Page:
After all of the above, go to MainActivity.java and declare a variable before the onCreate () method:
private SlidingMenu menu;

Next, add the menu initializer directly to onCreate:
  
menu = new SlidingMenu(this);
menu.setMode(SlidingMenu.LEFT);
menu.setTouchModeBehind(SlidingMenu.TOUCHMODE_FULLSCREEN);
menu.setShadowDrawable(R.drawable.slidemenu_shadowgradient);
menu.setShadowWidth(15);
menu.setFadeDegree(0.0f);
menu.attachToActivity(this, SlidingMenu.SLIDING_WINDOW);
menu.setBehindWidth(200);
menu.setMenu(R.layout.menu_frame);

As you can see in the code, the paths to the file with the shadow ( menu.setShadowDrawable (R.drawable. Slidemenu_shadowgradient ) ) and, in fact, the menu itself ( menu.setMenu (R.layout. Menu_frame ) ) are indicated . These files must be created. Examples of all sources under the spoiler below.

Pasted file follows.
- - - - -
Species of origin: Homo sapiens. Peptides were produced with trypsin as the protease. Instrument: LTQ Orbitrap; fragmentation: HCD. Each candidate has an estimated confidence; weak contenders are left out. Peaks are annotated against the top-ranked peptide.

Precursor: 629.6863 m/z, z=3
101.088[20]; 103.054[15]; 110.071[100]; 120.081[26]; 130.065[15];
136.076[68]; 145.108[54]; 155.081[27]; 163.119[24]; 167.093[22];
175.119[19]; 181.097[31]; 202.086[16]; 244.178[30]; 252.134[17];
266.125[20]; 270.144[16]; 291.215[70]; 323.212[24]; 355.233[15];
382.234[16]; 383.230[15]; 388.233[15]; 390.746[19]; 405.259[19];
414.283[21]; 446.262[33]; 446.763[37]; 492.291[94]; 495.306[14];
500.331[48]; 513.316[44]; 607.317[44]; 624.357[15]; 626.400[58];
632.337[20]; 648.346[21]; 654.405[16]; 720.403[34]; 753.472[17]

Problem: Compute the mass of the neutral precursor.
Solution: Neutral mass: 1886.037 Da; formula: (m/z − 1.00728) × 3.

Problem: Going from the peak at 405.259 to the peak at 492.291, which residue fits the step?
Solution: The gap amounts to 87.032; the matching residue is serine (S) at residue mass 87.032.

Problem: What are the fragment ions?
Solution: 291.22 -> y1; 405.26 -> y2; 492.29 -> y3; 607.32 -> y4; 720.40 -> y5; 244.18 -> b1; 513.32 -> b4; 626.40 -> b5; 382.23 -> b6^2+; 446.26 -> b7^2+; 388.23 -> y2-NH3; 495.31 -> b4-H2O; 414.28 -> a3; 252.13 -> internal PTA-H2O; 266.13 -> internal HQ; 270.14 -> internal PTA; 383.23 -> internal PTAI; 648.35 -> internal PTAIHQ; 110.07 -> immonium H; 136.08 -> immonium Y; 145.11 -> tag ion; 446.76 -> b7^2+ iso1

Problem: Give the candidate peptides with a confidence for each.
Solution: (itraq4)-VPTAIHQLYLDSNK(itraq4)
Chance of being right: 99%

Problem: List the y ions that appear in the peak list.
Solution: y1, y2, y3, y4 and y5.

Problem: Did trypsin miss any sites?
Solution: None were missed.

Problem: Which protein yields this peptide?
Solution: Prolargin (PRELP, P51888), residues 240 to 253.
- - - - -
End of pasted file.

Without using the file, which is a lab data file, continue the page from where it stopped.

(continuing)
Source code
MainActivity.java

import com.jeremyfeinstein.slidingmenu.lib.SlidingMenu;
import android.os.Bundle;
import android.support.v7.app.ActionBarActivity;
import android.view.Menu;
import android.view.MenuItem;

public class MainActivity extends ActionBarActivity {
	
	private SlidingMenu menu;

	@Override
	protected void onCreate(Bundle savedInstanceState) {
		super.onCreate(savedInstanceState);
		setContentView(R.layout.activity_main);
		
		menu = new SlidingMenu(this);
		menu.setMode(SlidingMenu.LEFT);
		menu.setTouchModeBehind(SlidingMenu.TOUCHMODE_FULLSCREEN);
		menu.setShadowDrawable(R.drawable.aslidingmenu_shadowgradient);
		menu.setShadowWidth(15);
		menu.setFadeDegree(0.0f);
		menu.attachToActivity(this, SlidingMenu.SLIDING_WINDOW);
		menu.setBehindWidth(200);
		menu.setMenu(R.layout.menu_frame);